Unfortunately, Trocheck's season appears to be finished after he suffered a particularly nasty leg injury back in November.  It was the type of injury where you just hope he can regain his former speed and movement whenever he does eventually return.  Best of luck to Vincent as he continues his recovery, and in the meantime I'm happy to own this rookie card.


Thursday, January 17, 2019

Buyback Franken-set: 0-fer!

Time for another batch of buybacks for my Buyback Franken-set project.  This time around I grabbed ten at random from my "to be processed" stash just to see how the luck of the draw would treat me.  As you can tell by the title of this post, it didn't treat me very well.

Well, let's see which ten buybacks this group lost to anyway, shall we?

1978 Topps #587 - John Urrea

Not very familiar with John Urrea, who went 4-9 for the Cardinals in 1978.  He looks hopeful to me, but he shouldn't get his hopes up much...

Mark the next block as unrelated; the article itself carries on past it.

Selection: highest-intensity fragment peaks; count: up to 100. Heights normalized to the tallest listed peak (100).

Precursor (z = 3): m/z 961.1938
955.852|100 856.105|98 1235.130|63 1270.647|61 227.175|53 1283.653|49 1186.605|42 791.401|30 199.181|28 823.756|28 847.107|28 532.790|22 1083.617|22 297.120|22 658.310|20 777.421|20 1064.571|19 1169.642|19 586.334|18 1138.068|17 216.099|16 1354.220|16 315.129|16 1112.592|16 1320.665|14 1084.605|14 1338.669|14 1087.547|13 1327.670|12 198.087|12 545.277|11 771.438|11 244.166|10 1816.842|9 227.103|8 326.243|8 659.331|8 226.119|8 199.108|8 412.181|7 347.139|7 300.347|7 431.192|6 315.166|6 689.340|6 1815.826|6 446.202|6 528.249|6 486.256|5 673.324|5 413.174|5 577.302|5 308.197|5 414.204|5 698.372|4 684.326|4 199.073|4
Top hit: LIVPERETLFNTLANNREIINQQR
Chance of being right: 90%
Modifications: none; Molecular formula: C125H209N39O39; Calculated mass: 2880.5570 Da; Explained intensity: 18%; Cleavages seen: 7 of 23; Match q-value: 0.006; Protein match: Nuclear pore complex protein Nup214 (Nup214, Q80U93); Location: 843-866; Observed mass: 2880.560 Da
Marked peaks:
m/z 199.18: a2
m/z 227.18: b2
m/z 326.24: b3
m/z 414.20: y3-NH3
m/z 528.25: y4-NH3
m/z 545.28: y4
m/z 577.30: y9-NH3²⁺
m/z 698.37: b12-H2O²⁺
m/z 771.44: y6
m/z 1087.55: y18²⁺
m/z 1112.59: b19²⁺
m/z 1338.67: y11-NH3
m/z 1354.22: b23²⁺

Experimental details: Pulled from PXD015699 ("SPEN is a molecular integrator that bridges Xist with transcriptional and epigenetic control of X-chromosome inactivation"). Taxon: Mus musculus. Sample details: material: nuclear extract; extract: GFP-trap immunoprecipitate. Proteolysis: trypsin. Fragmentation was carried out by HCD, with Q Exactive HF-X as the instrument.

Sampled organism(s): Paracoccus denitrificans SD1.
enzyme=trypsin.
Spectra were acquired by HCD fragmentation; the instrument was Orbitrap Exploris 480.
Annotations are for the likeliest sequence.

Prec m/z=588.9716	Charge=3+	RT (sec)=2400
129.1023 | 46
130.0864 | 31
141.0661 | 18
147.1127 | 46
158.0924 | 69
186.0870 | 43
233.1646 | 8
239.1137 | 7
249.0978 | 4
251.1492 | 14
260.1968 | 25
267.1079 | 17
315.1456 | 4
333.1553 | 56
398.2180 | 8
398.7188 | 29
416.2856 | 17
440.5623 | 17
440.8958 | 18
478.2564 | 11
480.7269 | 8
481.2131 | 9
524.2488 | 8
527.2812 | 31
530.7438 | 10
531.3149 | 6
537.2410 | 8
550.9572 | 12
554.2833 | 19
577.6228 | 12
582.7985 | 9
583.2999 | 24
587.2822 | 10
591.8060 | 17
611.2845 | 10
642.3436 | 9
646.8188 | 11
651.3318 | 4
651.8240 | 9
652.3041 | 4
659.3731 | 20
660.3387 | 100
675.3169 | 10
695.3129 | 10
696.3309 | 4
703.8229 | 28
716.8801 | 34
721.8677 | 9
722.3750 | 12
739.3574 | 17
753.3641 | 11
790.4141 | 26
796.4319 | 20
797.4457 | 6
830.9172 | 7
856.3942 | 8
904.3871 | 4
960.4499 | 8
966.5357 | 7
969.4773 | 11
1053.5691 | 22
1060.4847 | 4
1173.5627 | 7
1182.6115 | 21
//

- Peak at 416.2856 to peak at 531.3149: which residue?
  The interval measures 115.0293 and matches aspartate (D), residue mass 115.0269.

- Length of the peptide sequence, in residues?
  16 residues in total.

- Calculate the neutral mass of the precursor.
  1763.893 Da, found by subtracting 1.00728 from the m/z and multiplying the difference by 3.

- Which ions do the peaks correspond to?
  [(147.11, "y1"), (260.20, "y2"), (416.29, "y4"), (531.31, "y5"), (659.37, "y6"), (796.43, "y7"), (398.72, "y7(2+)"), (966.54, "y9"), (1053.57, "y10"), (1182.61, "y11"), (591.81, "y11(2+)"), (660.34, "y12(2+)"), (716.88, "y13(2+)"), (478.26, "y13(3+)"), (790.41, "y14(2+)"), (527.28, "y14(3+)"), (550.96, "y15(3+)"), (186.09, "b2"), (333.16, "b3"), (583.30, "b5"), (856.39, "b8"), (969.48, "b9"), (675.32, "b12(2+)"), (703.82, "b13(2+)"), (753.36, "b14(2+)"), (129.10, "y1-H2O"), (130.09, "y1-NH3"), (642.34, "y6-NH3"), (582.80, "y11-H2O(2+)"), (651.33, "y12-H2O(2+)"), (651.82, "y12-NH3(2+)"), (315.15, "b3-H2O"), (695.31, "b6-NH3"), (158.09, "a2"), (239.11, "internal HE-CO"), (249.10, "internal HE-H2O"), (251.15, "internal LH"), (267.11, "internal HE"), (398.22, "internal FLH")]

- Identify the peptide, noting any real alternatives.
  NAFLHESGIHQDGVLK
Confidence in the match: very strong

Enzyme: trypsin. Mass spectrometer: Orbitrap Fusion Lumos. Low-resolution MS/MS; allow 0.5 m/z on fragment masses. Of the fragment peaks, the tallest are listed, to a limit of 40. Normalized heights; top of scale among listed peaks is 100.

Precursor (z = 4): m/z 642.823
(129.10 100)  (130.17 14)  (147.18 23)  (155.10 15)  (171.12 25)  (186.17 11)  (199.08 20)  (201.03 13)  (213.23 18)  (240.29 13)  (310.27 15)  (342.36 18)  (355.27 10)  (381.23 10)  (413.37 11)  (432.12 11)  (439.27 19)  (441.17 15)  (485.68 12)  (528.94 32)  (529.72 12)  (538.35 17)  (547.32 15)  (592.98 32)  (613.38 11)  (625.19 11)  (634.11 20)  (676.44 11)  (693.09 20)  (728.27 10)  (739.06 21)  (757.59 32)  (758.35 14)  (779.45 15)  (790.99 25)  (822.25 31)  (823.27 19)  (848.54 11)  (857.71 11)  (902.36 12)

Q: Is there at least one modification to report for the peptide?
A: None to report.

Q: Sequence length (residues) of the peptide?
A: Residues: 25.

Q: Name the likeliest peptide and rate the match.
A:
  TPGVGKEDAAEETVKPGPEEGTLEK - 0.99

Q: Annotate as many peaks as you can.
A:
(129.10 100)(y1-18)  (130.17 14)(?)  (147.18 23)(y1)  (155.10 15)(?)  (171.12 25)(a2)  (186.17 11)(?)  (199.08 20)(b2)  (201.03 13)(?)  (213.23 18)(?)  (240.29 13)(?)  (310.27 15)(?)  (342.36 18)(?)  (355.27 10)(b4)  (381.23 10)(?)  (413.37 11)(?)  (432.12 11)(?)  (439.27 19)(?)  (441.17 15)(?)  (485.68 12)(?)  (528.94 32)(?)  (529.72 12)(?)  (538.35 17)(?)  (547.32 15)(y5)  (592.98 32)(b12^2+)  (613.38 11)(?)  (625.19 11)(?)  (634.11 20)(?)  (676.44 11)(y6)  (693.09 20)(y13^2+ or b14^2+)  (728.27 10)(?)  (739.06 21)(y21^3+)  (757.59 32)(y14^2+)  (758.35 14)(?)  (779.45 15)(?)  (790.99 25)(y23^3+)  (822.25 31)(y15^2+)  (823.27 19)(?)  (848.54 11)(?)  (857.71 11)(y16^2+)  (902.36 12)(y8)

...because slot 587 of the binder is already occupied by a nice, colorful '75 buyback.

Certainly don't see any reason to make a change there.

1988 Topps #129 - Greg Minton

Second in line today is an extremely confused-looking Greg Minton.  Here's a random stat about Greg:  in his 16-year MLB career, he had 7 seasons where he posted a sub-3.00 ERA.  Three of those seasons came in his final three seasons, his age 36, 37 and 38 campaigns.  Talk about finishing strong!

I have this Marty Pattin from 1979 Topps in slot 129.

Decided to keep it there based mostly on aesthetics, however in researching Minton for this post I learned he was definitely a more solid relief pitcher than I ever realized.  Wondering if I made the right call now?

1987 Topps #298 - Larry Herndon

If this buyback looks familiar to you, it may be because you're seen it here before.  Yup, I already have a copy.  Well, sort of.  That was the Blue Foil version of the Rediscover Topps stamp, whereas this is the more common Bronze Foil version.  This is beyond silly, and that's coming from someone who actually really enjoys these cards.  It's probably a good thing that Topps gave this concept a rest (other than the Heritage box-topper buybacks) after 2017.